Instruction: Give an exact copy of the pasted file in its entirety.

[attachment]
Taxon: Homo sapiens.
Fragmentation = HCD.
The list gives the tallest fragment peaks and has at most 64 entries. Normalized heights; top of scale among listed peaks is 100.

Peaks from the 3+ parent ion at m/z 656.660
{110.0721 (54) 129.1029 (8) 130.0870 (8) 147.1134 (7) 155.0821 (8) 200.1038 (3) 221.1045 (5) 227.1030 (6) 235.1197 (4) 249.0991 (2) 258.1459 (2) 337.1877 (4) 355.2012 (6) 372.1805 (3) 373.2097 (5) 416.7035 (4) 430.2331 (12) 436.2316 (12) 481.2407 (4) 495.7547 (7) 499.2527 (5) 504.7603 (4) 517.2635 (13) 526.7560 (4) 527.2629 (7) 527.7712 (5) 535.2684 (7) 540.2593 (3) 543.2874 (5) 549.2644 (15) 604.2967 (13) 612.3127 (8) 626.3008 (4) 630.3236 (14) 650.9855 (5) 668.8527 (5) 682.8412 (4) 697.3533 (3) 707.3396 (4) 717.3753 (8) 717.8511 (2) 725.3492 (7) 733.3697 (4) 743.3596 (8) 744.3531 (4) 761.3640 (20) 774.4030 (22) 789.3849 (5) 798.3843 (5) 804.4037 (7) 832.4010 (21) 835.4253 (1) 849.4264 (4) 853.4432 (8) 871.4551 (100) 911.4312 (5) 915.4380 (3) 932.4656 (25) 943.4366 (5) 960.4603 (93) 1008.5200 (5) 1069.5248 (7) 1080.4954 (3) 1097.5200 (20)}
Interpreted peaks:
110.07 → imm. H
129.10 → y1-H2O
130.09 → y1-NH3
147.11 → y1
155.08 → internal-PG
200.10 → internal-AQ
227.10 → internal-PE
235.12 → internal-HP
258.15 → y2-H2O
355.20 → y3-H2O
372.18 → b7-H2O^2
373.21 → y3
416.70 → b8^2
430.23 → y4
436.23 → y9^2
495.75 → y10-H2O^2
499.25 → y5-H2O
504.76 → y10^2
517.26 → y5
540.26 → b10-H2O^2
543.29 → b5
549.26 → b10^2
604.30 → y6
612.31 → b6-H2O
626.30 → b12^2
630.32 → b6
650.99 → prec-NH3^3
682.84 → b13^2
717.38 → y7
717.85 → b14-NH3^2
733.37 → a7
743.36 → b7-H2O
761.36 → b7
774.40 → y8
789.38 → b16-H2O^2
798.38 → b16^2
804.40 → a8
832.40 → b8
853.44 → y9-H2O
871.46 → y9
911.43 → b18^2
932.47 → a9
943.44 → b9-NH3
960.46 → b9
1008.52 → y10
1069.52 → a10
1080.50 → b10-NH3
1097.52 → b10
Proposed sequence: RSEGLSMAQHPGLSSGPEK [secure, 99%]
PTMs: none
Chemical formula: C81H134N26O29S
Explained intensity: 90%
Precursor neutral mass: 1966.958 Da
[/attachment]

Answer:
Taxon: Homo sapiens.
Fragmentation = HCD.
The list gives the tallest fragment peaks and has at most 64 entries. Normalized heights; top of scale among listed peaks is 100.

Peaks from the 3+ parent ion at m/z 656.660
{110.0721 (54) 129.1029 (8) 130.0870 (8) 147.1134 (7) 155.0821 (8) 200.1038 (3) 221.1045 (5) 227.1030 (6) 235.1197 (4) 249.0991 (2) 258.1459 (2) 337.1877 (4) 355.2012 (6) 372.1805 (3) 373.2097 (5) 416.7035 (4) 430.2331 (12) 436.2316 (12) 481.2407 (4) 495.7547 (7) 499.2527 (5) 504.7603 (4) 517.2635 (13) 526.7560 (4) 527.2629 (7) 527.7712 (5) 535.2684 (7) 540.2593 (3) 543.2874 (5) 549.2644 (15) 604.2967 (13) 612.3127 (8) 626.3008 (4) 630.3236 (14) 650.9855 (5) 668.8527 (5) 682.8412 (4) 697.3533 (3) 707.3396 (4) 717.3753 (8) 717.8511 (2) 725.3492 (7) 733.3697 (4) 743.3596 (8) 744.3531 (4) 761.3640 (20) 774.4030 (22) 789.3849 (5) 798.3843 (5) 804.4037 (7) 832.4010 (21) 835.4253 (1) 849.4264 (4) 853.4432 (8) 871.4551 (100) 911.4312 (5) 915.4380 (3) 932.4656 (25) 943.4366 (5) 960.4603 (93) 1008.5200 (5) 1069.5248 (7) 1080.4954 (3) 1097.5200 (20)}
Interpreted peaks:
110.07 → imm. H
129.10 → y1-H2O
130.09 → y1-NH3
147.11 → y1
155.08 → internal-PG
200.10 → internal-AQ
227.10 → internal-PE
235.12 → internal-HP
258.15 → y2-H2O
355.20 → y3-H2O
372.18 → b7-H2O^2
373.21 → y3
416.70 → b8^2
430.23 → y4
436.23 → y9^2
495.75 → y10-H2O^2
499.25 → y5-H2O
504.76 → y10^2
517.26 → y5
540.26 → b10-H2O^2
543.29 → b5
549.26 → b10^2
604.30 → y6
612.31 → b6-H2O
626.30 → b12^2
630.32 → b6
650.99 → prec-NH3^3
682.84 → b13^2
717.38 → y7
717.85 → b14-NH3^2
733.37 → a7
743.36 → b7-H2O
761.36 → b7
774.40 → y8
789.38 → b16-H2O^2
798.38 → b16^2
804.40 → a8
832.40 → b8
853.44 → y9-H2O
871.46 → y9
911.43 → b18^2
932.47 → a9
943.44 → b9-NH3
960.46 → b9
1008.52 → y10
1069.52 → a10
1080.50 → b10-NH3
1097.52 → b10
Proposed sequence: RSEGLSMAQHPGLSSGPEK [secure, 99%]
PTMs: none
Chemical formula: C81H134N26O29S
Explained intensity: 90%
Precursor neutral mass: 1966.958 Da